“Taut as a drawn bow… Its authenticity rings through, in both the battlefield scenes and his account of a family under strain.” – CJ Chivers, The New York Times Magazine
“I think my favorite [book of the Iraq War] so far is The Long Walk, a memoir by a bomb-disposal technician, Brian Castner.” – Tom Ricks, author of The Generals, The Gamble, and Fiasco
“A candid and unflinching account … [that] warps the arc of the traditional coming-of-age story.” – Michiko Kakutani, The New York Times
New York Times Editor’s Pick
An Amazon Best Book of 2012
A Barnes & Noble Discover Great New Writers Selection
An Indiebound Next List Selection
Chautauqua Literary & Scientific Circle 2013 Selection
Silicon Valley Reads Selection for 2013
Developed into an opera by American Lyric Theater
On February 6th, 2010, I went Crazy. I didn’t know why, or how to fix it. I just knew it was intolerable, and it had to stop, one way or the other. To make sense of it, to understand what was happening to me, I wrote a book about it, the best way I knew how.
The Long Walk: A Story of War and the Life That Follows is the intertwined story of two journeys: an outward struggle of surviving the urban combat of modern war in order to return home at all costs, and the inward journey to find the new person that emerges after undertaking such a task. I had the privilege to command two Explosive Ordnance Disposal units in Iraq. We disrupted roadside improvised explosive devices, investigated the aftermath of car bombs, and searched house-to-house to find bomb-makers where they lived. It was a job I embraced and enjoyed, and I found meaning in the work and camaraderie in the brotherhood of operators who do that job. And despite being surrounded by the gory horrors of war and facing near-death experiences, I somehow never considered what life would be like once I went on the final call to dismantle a roadside bomb.
Once I got back to the United States and left the military, once I was home alone with nothing but my thoughts, I couldn’t put the war aside and move on. Even as I had trouble remembering the formative moments that comprised my former life – children being born, family milestones – small everyday occurrences reminded me of each mission in Iraq, and the experience of the war endured. After countless trips to the hospital emergency room for heart attacks that never happened, I realized that the problem was in my mind. This book examines my struggle to confront the new person who came home from Iraq.
“The Long Walk is a raw, wrenching, blood-soaked chronicle of the human cost of war. Brian Castner, the leader of a military bomb disposal team, recounts his deployment to Iraq with unflinching candor, and in the process exposes crucial truths not only about this particular conflict, but also about war throughout history. Castner’s memoir brings to mind Erich Maria Remarque’s masterpiece, All Quiet on the Western Front. ” – Jon Krakauer, author of Where Men Win Glory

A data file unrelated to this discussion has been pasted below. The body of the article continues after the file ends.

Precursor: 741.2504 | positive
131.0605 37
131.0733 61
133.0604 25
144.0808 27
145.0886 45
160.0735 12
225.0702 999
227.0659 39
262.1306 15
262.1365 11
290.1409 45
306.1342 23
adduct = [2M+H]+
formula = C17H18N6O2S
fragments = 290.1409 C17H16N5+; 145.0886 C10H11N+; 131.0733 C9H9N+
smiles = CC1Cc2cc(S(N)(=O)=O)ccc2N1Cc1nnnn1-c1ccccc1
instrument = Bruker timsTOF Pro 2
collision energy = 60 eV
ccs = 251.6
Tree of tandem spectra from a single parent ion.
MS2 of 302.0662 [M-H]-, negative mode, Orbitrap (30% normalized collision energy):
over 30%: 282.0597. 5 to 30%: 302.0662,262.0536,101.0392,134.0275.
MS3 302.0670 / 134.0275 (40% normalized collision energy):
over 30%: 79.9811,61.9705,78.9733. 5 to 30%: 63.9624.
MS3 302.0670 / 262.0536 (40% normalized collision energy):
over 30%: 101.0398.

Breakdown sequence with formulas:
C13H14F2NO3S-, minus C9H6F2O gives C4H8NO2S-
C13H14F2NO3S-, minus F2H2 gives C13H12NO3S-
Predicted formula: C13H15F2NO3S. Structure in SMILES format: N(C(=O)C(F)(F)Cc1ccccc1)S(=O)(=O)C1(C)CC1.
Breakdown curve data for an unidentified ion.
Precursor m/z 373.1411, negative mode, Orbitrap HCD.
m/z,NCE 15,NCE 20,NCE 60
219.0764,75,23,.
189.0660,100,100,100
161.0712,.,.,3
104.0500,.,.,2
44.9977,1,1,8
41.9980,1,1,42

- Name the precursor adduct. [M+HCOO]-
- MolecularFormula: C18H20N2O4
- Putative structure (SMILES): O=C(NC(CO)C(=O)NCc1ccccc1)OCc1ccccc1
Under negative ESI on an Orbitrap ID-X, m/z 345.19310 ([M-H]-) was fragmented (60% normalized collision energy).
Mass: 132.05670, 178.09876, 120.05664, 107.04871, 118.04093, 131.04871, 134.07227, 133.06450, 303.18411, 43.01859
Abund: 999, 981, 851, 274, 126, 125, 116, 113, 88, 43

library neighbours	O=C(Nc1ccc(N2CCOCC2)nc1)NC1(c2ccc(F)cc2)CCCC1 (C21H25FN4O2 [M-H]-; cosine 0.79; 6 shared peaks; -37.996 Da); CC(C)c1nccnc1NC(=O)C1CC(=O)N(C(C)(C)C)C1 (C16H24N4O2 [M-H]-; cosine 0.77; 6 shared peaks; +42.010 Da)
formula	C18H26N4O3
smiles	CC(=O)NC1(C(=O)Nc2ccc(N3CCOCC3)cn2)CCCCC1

“Do you want to know a little something about our war in Iraq? Begin with The Long Walk, Brian Castner’s elegant, superbly written story about the bomb-disposal guys. As you read think of Alan Sillitoe’s The Loneliness of the Long-Distance Runner. Castner gives us that steady rhythm of one foot in front of the other. Think of Vonnegut’s Slaughterhouse-Five. Here is the reality of the exhausted mind, and of profound thought wandering all Creation: this is what I saw, this is what I did, this is what I have become. It’s the story of the long walk out, as they say, from the Humvee to the bomb in the street, and the long look back.” – Larry Heinemann, author of the National Book Award-winning Paco’s Story and Close Quarters
“Castner has written a powerful book about the long cost of combat and the brotherhood of men at arms. Remarkably, he has made the world of EOD entertaining, occasionally hilarious, and always harrowing. His honesty is refreshing and the book is written with such candor and openness that one can’t help but root for him. And did I mention that it is entertaining? There were scenes at work with the bomb disposal unit where I found myself holding my breath.”– Anthony Swofford, author of Jarhead
“It may be the most important book written about modern war.” – Stephen Phillips, author Proximity and The Recipient’s Son
“The enduring treachery of memory . . . remains the real, unfinished story of The Long Walk. It takes as much courage for Castner to confront that memory as it does to face an active fuse.”- New York Times – August 19, 2012
“What makes Castner’s astonishing memoir so unique is his forthright, unflinching look at postwar life.” – Dallas Morning News – July 27, 2012
“The Long Walk brings home in a visceral way the hidden, personal burden of war that many veterans continue to carry.” – The Boston Globe – July 20, 2012
“He gives equal, if not more, weight to the time and effort that goes into readjusting to his family life, and his straightforward, unself-conscious writing paints an absorbing picture of war in the twenty-first century. . . . Castner’s experience isn’t everyone’s, of course, but a memoir like his can help to bridge that gap between civilians and today’s military.” – The New Yorker – July 12, 2012
“So viscerally engaging that it’s hard to read it without shaking. Castner writes with a keen mind, sharp intellect and literary flair. . . . [and] the desperate immediacy of a man whose skin has been burned away.” – Austin Statesman – July 28, 2012
“Castner’s book maps out this new and sorrowful territory with the skill and focus of someone who has had to defuse a bomb inside his own body.” – Minneapolis Star Tribune – August 25, 2012